Turkey’s set to sign an agreement with Russia to jointly produce missiles and receive know-how to develop its own defense systems, a step that could boost criticism from its NATO partners that Ankara is moving away from the bloc.
“We will sign a deal after agreeing over final details regarding joint production or production of some parts in Turkey, and technology sharing,” said Ismail Demir, head of Turkey’s top defense procurement body, known as SSB.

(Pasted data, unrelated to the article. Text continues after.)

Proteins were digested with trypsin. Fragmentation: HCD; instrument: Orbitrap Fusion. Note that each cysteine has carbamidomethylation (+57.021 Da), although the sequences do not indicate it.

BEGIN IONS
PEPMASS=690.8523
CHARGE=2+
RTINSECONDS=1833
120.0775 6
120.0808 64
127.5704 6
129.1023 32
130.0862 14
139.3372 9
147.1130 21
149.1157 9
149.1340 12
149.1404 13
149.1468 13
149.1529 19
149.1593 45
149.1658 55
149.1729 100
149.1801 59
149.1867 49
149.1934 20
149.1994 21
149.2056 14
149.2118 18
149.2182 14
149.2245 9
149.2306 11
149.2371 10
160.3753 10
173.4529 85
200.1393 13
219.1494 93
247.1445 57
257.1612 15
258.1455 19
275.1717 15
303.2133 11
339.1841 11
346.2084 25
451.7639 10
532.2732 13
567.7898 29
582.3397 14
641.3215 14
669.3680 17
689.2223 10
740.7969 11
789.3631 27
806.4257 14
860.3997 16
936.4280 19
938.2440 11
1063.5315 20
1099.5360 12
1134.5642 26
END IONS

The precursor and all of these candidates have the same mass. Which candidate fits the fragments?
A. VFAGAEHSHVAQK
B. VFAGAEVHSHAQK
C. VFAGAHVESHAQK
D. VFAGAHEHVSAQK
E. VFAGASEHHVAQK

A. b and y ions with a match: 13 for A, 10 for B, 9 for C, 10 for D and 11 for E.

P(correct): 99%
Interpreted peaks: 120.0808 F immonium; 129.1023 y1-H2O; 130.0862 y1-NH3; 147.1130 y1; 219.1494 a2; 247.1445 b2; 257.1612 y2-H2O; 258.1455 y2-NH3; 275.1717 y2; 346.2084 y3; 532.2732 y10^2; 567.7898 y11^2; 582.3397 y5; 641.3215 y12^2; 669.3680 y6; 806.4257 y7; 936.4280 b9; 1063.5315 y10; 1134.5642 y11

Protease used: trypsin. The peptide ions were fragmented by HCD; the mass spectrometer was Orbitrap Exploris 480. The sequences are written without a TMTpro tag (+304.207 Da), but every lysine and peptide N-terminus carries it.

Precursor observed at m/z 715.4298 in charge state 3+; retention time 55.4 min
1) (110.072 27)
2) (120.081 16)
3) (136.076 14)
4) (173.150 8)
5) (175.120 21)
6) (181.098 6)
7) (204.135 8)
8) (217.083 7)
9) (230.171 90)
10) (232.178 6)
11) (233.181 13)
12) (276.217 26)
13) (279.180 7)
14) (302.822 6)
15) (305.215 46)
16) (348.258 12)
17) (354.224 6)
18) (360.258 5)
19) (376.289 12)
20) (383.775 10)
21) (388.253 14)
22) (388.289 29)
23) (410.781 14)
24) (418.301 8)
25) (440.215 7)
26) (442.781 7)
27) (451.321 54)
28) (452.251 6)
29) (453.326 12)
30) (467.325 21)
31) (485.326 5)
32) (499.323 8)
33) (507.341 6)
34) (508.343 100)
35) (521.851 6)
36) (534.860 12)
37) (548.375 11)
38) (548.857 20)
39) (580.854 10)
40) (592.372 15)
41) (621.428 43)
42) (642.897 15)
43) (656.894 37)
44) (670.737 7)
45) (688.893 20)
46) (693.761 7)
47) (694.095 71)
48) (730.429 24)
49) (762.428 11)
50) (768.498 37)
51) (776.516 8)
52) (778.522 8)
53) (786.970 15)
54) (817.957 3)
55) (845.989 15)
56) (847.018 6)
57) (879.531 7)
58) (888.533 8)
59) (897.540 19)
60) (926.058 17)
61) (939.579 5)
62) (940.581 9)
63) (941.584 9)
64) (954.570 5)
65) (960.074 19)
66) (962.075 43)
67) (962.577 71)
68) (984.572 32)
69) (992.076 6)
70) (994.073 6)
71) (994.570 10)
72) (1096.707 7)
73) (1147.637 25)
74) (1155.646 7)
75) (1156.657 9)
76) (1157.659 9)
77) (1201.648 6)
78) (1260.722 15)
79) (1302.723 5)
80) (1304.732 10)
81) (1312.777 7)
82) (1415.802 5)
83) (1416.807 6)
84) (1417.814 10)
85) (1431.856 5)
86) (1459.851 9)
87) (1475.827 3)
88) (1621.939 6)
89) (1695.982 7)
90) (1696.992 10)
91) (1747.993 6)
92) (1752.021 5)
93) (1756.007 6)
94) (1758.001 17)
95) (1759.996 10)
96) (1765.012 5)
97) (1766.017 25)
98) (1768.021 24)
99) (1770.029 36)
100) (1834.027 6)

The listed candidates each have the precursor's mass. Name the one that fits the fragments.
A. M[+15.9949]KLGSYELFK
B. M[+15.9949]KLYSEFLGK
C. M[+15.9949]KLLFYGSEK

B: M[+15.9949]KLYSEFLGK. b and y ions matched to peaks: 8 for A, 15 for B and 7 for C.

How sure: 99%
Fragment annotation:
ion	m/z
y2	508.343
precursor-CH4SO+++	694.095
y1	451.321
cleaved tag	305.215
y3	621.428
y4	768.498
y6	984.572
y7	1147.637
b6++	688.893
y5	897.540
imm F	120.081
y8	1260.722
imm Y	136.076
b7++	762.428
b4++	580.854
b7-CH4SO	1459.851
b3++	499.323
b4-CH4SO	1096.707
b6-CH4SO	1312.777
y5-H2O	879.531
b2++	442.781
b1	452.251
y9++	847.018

The talks are part of Turkey’s deal to purchase a second S-400 missile-defense system from Russia and have reached a “quite ripe” stage, Demir said on Friday in Ankara. “The signing of a deal is just around the corner,” he said.
The comments show Turkey remains undeterred by the prospect of American sanctions over its push for the S-400 missiles. The two NATO allies have been sparring over the potential risks posed by the purchase to the Pentagon’s costliest weapons program, the F-35 fighter jet built by Lockheed Martin Corp.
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